When you hear the word “seder” what comes to mind? Matzah, wine, saltwater: in one word, Passover. But there’s also the lesser known Rosh Hashanah seder, where we prepare and consume specific items of food that in their own different ways symbolize the kind of year we want – sweet, prolific, successful. Sometimes it’s obvious, such as with the ubiquitous apples and honey. But in many of the lesser known food items, the symbolism is literary, where the Hebrew name of the items itself symbolizes the good fortune. This latter category is perfect for salads and warm side dishes, as it includes:
- Leeks: in Hebrew kartee, similar to cut off, our enemies should be cut off.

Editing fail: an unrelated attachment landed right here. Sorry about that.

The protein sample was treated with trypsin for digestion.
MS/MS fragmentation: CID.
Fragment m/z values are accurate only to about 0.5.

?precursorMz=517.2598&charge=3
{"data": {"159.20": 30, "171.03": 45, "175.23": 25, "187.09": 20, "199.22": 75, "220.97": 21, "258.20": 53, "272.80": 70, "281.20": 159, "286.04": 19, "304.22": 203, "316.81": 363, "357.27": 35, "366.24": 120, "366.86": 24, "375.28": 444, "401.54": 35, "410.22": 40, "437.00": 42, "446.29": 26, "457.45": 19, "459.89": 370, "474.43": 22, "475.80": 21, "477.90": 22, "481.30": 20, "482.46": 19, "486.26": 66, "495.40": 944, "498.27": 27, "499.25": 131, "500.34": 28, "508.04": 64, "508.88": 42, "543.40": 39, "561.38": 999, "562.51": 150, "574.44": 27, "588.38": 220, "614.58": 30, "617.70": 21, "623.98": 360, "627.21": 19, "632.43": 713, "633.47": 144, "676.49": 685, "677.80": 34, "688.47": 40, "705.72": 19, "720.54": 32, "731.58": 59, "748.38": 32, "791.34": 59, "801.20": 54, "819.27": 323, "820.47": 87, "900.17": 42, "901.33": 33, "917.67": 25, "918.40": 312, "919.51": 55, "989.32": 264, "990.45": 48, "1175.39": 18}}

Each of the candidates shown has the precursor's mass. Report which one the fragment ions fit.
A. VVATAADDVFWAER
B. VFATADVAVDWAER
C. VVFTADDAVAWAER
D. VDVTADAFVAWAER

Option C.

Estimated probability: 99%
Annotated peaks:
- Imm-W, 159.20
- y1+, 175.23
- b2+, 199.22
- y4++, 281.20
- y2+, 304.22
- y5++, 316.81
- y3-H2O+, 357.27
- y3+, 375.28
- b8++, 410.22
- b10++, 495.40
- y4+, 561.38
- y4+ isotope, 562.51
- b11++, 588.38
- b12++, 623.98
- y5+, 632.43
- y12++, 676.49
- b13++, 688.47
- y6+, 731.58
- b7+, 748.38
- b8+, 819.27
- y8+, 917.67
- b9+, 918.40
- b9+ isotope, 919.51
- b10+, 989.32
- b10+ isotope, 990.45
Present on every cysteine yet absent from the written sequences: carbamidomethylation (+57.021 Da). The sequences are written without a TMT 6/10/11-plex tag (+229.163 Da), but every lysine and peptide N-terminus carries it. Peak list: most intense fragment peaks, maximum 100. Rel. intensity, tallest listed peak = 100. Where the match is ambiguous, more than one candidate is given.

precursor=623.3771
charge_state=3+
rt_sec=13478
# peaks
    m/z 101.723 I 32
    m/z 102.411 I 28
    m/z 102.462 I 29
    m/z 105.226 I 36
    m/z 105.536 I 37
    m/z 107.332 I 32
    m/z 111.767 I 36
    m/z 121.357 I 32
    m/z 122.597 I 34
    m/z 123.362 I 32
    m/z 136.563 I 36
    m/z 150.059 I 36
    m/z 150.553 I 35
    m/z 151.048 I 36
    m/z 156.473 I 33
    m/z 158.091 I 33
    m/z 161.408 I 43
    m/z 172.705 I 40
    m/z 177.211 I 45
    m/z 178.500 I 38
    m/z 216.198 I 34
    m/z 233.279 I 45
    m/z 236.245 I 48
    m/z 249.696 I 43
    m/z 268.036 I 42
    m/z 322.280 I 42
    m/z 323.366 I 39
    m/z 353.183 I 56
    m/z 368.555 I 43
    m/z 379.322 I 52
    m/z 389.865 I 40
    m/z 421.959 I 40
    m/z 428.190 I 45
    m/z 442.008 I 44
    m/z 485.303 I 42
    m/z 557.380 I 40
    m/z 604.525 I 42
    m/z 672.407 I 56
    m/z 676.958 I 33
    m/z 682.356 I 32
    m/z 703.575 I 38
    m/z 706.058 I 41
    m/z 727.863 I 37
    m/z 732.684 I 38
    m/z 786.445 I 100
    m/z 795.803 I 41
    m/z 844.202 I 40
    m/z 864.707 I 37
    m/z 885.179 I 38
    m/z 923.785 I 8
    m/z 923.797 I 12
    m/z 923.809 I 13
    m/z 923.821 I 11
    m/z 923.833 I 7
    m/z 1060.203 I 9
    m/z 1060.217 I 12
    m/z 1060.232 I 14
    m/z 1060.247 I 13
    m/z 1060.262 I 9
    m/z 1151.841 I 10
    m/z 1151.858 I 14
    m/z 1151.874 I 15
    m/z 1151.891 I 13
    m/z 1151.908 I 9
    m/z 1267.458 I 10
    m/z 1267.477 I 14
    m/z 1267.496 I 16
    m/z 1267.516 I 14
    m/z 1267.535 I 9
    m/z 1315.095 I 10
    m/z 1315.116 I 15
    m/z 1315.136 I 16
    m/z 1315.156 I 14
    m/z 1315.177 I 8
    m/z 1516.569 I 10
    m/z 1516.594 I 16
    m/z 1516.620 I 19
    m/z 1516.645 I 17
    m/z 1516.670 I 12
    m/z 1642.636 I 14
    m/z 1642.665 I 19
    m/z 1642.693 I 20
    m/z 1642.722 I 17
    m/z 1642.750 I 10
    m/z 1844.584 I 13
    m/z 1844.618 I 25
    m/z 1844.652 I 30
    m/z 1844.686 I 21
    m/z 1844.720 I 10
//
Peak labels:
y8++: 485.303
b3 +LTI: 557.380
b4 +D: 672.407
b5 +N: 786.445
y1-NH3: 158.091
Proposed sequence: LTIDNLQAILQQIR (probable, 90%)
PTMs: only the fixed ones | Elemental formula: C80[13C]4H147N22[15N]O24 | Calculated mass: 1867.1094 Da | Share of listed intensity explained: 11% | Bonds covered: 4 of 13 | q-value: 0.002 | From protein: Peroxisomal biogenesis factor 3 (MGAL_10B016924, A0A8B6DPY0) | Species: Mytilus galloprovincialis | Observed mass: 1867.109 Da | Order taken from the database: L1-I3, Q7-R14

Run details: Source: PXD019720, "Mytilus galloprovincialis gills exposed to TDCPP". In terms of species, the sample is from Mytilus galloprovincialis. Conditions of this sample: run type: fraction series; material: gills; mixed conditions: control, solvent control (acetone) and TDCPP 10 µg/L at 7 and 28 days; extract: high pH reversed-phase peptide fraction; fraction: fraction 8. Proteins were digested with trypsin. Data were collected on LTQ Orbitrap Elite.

- Beets: in Aramaic salik, similar to the Hebrew salak, which means go away, in this context that our enemies should disappear.
- Black-eyed peas: symbolizing fertility.
- Gourd: the Hebrew word for pumpkin is kraa to call, meaning our good deeds should call out to God.
- Fenugreek: in Hebrew, rubia similar to yirbu, which means increase, that our merits should increase.
- Carrots: Here we’re getting multilingual. The Yiddish for carrots is mehren, which sounds like mehr, again like the fenugreek, to increase.
Why not experiment with these ingredients this year, perhaps with a side dish of roasted beets and carrots or sauteed leeks with wilted spinach? Or, in Sephardi fashion, as a starter serve a large sharing platter composed of small dipping dishes, each an creation using the individual ingredient? Here’s an idea to start with. Fresh beets diced mixed with pomegranate seeds (symbol for fertility) and chopped mint.
For more recipe ideas read our Final cut recipes posting. Are we missing some symbols? Post a comment and let us know.